“Serve Local” with Upper Valley Strong
After Tropical Storm Irene, temporary Long-Term Recovery Committees popped up all across the state to help coordinate support for flood victims, and Upper Valley Strong (UVS) was one. When a localized flood hit the Upper Valley again in 2013, UVS immediately jumped in to coordinate relief efforts and support volunteers and homeowners. UVS aligned with Two Rivers-Ottauquechee Regional Commission (TRORC) as well as the Upper Valley Lake Sunapee Regional Planning Commission (UVLSRPC) to obtain disaster-related information and create a cohesive approach to response and recovery. Staff and committee members already had the relationships and local knowledge to quickly gather resources – from shovels and wheelbarrows to dig out, to new appliances for residents, and volunteers to assist. The disaster relief and recovery processes were efficient and fast, largely because UVS was already in place.
It was clear to UVS that the region needed a permanent group in place to maintain relationships, coordinate resources, and hit the ground running when a disaster happened. And so, UVS became Vermont’s first Community Organization Active in Disaster (COAD). COADs are growing in popularity across the Unites States. These voluntary groups consist of nonprofits, corporations, faith-based groups, and other organizations that can play a role in disaster recovery. COADs help coordinate local resources, oversee individual recovery, and support volunteers. They also coordinate efforts with other local, state, and federal organizations during an emergency.
UVS is unique in its alignment with the Regional Planning Commisions of both the New Hampshire and Vermont regions within the Upper Valley. Though these relationships present challenges in terms of establishing consistent funding between disasters and coordinating local operations during an emergency, UVS believes that partnering with our region’s RPCs makes disaster response more sustainable and effective. Perhaps most importantly, COADs offer disaster case management, which is required for people to receive money from organizations like the Vermont Disaster Relief Fund. “The value contributed to the community by COADs such as Upper Valley Strong during disaster recovery cannot be overstated” says Wesley Miller, the Upper Valley’s Public Health Emergency Preparedness Coordinator.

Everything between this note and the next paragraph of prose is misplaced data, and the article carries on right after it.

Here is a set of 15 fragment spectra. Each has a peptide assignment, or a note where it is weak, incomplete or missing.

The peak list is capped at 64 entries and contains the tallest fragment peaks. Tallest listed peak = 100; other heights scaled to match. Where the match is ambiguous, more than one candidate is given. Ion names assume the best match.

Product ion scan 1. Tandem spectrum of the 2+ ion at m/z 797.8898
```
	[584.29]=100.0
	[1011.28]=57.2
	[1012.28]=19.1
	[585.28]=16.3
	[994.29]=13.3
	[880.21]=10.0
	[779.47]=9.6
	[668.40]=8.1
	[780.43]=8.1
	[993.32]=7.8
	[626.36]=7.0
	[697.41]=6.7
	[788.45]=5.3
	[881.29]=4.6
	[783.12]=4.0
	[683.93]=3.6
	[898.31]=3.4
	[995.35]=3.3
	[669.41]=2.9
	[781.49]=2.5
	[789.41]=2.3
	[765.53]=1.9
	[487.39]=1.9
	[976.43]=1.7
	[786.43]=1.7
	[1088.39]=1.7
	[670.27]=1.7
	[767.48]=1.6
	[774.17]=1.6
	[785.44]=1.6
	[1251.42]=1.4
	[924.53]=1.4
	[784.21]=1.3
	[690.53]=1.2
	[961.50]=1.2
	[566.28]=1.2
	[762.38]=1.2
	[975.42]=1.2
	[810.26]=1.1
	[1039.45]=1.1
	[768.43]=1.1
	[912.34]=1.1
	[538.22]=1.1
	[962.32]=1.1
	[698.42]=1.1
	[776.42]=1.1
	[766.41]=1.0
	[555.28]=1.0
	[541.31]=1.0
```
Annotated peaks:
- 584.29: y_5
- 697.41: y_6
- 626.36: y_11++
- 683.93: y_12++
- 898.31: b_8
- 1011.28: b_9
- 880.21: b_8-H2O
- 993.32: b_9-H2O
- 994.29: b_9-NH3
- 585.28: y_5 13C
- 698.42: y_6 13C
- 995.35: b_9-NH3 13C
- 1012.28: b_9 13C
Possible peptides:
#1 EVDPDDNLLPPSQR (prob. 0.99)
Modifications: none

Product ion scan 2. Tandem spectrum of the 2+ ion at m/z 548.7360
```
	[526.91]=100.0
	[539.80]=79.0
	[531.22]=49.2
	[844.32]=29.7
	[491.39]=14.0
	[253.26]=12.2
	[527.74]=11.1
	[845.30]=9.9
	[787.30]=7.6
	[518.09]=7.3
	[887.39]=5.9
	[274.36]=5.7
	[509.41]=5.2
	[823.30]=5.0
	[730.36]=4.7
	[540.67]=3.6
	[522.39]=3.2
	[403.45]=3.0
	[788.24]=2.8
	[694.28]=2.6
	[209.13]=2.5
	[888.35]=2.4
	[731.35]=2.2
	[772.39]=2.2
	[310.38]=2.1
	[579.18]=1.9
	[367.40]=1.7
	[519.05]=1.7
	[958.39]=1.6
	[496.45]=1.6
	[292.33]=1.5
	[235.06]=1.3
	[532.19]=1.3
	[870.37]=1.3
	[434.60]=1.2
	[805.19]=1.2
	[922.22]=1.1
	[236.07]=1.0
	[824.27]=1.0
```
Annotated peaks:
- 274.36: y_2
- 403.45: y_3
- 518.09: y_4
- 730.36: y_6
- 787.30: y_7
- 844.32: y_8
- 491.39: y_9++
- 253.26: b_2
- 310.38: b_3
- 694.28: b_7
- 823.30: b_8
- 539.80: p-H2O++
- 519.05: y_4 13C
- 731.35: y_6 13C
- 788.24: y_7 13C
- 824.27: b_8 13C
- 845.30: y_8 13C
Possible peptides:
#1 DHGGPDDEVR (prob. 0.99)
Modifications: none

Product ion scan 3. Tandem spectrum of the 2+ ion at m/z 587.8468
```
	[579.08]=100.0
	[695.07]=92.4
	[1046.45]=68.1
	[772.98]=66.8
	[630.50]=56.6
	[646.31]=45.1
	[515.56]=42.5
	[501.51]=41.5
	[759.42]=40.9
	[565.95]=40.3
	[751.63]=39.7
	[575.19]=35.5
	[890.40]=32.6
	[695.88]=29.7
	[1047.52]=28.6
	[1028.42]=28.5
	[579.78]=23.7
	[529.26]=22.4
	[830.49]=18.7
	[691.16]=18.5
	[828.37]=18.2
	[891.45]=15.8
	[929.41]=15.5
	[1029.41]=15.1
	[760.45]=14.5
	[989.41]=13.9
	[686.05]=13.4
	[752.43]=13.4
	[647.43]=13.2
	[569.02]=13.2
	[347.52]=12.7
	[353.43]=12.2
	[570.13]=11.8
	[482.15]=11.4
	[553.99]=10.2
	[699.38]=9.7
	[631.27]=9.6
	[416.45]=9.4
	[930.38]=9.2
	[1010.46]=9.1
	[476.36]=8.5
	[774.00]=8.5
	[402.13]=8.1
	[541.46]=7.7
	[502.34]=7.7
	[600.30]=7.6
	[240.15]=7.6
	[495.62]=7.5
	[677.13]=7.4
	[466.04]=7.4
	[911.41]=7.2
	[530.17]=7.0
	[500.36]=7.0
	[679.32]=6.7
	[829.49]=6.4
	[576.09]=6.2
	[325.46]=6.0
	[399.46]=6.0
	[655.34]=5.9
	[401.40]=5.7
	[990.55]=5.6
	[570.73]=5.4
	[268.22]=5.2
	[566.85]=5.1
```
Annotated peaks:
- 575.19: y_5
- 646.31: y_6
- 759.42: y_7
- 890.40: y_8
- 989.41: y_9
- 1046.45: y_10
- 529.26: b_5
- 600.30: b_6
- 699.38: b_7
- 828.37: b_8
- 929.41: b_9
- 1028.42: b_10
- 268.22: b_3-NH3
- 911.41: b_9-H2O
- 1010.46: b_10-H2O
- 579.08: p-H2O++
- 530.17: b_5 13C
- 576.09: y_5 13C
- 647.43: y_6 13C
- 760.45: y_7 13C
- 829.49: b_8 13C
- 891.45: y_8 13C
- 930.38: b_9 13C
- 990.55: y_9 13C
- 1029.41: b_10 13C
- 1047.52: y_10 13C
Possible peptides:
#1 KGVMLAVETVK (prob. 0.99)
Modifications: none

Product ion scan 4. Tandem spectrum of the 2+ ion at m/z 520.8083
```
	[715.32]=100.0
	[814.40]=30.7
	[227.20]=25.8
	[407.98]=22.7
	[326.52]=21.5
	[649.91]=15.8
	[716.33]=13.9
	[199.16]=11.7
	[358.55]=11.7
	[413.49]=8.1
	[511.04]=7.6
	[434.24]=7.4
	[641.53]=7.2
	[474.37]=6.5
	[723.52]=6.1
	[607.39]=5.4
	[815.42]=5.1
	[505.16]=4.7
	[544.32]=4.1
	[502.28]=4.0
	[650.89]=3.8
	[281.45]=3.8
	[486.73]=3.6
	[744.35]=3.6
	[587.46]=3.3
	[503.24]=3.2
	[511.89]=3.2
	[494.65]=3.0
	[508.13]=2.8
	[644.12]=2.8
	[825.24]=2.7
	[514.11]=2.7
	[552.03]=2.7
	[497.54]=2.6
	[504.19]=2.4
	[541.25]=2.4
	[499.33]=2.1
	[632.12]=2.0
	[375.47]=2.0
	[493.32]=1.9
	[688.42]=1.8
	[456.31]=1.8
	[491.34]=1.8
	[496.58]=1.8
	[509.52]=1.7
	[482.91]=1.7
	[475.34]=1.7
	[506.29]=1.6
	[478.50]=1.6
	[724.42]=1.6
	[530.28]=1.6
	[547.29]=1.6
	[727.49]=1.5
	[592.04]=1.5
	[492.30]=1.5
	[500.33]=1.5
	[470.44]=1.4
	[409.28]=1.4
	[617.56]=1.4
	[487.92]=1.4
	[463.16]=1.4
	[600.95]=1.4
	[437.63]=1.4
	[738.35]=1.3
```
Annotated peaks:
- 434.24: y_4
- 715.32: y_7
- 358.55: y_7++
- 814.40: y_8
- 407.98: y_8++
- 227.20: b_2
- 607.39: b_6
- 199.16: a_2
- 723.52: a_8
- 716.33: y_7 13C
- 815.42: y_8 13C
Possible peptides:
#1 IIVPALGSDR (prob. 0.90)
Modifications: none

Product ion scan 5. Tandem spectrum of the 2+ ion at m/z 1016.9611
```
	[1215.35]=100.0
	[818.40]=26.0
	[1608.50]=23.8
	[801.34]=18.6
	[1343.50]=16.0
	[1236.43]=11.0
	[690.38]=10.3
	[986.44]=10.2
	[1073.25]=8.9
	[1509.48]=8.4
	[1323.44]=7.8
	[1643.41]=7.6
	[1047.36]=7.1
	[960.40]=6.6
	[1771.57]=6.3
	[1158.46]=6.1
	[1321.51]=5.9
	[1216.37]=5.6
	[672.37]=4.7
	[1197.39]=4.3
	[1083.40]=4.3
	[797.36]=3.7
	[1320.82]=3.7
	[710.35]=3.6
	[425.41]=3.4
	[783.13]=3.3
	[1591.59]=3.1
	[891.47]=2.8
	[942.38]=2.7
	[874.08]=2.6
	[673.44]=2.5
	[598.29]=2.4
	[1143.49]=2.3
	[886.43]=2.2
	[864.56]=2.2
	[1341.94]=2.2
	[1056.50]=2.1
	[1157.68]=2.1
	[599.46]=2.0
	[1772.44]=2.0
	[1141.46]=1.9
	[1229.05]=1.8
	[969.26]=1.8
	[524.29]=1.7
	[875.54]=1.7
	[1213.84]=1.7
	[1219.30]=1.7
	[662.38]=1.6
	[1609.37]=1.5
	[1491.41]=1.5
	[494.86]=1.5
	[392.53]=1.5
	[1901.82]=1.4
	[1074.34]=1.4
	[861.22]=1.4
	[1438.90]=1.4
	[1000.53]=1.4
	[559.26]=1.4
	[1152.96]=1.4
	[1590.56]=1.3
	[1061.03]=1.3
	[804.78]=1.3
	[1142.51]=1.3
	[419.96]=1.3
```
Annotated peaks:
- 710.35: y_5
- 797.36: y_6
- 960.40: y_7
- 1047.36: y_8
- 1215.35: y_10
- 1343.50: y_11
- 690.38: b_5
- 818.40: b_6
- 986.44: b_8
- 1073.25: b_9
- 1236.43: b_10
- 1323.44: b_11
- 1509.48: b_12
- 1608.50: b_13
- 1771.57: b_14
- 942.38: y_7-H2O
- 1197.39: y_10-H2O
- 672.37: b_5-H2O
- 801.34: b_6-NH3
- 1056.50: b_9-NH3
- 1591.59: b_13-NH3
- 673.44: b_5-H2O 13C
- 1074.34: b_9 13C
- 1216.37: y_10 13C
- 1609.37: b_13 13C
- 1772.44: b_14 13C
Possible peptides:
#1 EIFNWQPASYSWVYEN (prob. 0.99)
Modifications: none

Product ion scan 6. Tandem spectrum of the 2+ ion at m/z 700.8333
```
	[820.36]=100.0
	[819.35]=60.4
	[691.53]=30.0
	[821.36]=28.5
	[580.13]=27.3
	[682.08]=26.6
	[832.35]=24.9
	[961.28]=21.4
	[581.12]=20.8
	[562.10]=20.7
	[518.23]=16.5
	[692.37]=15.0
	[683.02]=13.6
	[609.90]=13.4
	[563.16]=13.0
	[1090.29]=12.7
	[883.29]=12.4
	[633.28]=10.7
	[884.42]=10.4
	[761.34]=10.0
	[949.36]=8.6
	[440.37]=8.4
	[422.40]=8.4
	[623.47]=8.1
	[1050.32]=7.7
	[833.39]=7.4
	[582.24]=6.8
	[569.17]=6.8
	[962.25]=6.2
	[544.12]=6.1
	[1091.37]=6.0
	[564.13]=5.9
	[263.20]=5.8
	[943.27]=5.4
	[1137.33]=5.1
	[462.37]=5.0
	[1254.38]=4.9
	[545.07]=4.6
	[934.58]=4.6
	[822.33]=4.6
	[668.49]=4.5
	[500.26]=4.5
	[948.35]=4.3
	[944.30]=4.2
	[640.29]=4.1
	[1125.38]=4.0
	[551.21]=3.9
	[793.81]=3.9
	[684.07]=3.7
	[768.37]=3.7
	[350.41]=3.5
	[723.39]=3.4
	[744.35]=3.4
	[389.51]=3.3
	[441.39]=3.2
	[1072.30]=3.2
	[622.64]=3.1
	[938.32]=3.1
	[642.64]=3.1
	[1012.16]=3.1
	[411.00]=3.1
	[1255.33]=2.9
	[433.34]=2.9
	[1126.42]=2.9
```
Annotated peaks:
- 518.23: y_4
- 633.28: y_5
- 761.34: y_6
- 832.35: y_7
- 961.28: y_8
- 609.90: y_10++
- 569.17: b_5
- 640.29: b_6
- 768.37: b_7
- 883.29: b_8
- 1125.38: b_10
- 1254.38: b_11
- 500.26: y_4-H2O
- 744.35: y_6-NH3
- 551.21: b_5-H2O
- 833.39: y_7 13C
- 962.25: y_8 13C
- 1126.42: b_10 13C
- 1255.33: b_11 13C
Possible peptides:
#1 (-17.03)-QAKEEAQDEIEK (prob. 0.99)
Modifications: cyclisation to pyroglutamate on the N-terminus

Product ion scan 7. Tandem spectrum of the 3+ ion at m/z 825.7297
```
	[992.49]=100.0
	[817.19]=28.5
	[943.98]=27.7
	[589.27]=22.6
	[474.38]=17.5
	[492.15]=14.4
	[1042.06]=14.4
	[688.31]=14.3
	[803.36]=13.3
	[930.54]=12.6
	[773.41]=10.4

In many ways, their name speaks for itself – Upper Valley Strong is an organization that capitalizes on the inherent strengths of our communities to help people recover following a disaster. They not only support local agencies like the Upper Valley Haven, COVER, SEVCA and the Upper Valley Housing Coalition, but also train and mobilize a strong contingent of dedicated volunteers. According to Miller, “without the dedication and spirit of community shown by these volunteers, the crushing effects of disaster events would weigh on community members for a significantly longer period of time. Upper Valley Strong has a long history and demonstrated capacity to support our local communities during these most challenging times.”
UVS trainings provide volunteers with information about how to conduct themselves safely and effectively on disaster sites. These programs are available to corporations, groups, and anyone interested in learning more about helping their neighbors in times of disaster. As one UVS volunteer from Hypertherm, Pete Twarog, spoke about in a recent interview, we all see far off disasters on the news every day, but it is difficult to have a direct impact even when we feel drawn to help. What UVS works to instill is a “serve local” mentality. “Help out your neighbor. Your neighbor may be the next person who needs you, so be ready,” Twarog says. To learn more about how you can be ready to lend a hand when your community needs you, contact Upper Valley Strong, and check out their training promotion video.
Leave a ReplyWant to join the discussion?
Feel free to contribute!